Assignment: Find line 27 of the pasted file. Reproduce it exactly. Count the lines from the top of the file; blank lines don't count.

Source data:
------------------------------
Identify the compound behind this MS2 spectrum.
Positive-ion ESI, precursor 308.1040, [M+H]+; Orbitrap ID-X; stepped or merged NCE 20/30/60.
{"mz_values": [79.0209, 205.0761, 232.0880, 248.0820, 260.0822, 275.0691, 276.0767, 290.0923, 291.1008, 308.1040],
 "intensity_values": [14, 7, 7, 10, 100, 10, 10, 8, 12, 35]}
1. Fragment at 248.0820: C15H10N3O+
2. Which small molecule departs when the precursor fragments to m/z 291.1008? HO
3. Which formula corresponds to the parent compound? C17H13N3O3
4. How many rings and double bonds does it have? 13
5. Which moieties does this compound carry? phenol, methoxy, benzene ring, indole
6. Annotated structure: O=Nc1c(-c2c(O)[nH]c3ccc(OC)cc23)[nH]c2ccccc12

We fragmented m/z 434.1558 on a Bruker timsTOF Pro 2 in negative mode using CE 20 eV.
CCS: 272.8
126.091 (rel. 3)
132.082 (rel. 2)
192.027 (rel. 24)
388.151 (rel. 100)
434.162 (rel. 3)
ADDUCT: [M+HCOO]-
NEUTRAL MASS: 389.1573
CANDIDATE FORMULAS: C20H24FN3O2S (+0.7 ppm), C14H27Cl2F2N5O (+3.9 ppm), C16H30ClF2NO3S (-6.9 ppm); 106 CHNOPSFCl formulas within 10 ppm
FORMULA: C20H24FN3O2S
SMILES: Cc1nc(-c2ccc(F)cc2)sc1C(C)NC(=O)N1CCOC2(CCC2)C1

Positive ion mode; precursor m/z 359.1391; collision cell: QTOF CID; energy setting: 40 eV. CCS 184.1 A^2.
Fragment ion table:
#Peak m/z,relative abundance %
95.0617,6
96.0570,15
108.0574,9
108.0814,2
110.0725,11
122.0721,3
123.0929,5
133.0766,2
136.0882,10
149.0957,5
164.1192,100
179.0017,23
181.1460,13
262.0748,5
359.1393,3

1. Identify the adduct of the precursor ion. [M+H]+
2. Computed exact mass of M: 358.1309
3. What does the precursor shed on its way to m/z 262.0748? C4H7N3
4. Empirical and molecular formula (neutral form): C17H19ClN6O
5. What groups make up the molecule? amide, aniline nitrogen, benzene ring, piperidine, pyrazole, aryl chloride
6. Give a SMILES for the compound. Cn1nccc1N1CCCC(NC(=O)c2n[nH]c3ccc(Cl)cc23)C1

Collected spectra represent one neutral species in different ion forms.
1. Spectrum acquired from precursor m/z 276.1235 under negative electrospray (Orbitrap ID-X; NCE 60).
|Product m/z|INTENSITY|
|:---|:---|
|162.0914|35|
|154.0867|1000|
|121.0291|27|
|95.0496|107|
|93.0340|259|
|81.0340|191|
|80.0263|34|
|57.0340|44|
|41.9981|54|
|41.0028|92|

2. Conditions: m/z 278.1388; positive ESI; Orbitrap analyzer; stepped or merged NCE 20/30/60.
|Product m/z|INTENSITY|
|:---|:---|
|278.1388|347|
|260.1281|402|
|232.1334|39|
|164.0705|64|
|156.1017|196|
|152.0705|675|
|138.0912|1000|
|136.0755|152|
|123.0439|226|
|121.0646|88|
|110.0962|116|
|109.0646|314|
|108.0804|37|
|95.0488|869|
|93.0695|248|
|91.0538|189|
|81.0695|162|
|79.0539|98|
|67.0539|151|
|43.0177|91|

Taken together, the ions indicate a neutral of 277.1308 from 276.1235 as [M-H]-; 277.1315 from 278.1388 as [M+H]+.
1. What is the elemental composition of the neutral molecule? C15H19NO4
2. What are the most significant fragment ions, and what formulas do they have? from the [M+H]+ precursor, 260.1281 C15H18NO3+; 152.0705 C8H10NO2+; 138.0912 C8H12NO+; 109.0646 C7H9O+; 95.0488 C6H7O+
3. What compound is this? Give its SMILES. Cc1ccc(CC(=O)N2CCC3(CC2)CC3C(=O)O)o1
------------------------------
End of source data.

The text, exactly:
96.0570,15